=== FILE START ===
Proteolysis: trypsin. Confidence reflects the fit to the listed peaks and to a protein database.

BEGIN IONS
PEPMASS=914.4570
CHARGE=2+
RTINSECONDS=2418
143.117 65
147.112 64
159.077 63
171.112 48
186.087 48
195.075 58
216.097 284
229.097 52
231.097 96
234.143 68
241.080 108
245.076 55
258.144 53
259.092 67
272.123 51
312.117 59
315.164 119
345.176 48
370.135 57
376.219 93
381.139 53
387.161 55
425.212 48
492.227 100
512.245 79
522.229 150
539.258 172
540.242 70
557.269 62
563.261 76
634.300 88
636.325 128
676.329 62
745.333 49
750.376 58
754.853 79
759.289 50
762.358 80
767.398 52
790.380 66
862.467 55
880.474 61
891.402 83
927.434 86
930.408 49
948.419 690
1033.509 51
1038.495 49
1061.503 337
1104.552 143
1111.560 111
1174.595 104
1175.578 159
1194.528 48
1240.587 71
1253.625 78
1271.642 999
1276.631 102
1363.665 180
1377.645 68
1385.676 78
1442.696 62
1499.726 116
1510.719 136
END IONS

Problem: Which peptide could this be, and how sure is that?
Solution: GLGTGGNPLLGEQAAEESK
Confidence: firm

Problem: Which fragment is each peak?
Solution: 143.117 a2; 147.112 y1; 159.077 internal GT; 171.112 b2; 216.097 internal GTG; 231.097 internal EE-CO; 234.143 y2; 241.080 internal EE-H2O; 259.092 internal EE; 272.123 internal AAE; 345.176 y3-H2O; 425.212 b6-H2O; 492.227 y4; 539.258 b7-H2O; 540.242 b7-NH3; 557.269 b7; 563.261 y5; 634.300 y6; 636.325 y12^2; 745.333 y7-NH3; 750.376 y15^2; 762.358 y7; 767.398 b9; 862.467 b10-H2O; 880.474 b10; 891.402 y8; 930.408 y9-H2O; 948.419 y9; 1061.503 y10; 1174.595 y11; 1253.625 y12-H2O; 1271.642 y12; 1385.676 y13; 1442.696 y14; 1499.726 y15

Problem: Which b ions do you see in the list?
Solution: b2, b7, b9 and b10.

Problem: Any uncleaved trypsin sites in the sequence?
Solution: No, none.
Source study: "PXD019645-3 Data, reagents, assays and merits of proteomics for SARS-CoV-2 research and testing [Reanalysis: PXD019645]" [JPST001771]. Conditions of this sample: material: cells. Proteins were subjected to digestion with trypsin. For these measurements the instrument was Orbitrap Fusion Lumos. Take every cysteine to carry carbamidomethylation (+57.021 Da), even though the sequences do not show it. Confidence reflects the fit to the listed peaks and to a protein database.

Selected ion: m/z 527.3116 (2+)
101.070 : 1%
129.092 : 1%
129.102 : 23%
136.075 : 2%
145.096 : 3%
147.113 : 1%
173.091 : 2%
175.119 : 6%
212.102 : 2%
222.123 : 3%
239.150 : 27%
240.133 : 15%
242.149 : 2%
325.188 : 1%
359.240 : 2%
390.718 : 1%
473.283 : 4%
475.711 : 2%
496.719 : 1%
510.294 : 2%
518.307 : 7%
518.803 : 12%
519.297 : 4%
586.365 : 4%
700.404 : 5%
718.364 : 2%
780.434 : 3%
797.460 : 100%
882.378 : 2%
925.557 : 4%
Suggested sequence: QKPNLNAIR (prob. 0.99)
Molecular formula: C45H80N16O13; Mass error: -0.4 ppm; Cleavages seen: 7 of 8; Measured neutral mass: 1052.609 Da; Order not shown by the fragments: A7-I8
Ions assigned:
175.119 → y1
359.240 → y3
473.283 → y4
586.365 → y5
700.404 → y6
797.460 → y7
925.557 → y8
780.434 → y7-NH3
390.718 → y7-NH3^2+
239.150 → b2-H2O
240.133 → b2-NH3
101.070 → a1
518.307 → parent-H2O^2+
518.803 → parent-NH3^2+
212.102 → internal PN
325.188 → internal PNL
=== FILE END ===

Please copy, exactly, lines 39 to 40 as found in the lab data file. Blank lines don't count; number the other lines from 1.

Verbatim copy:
745.333 49
750.376 58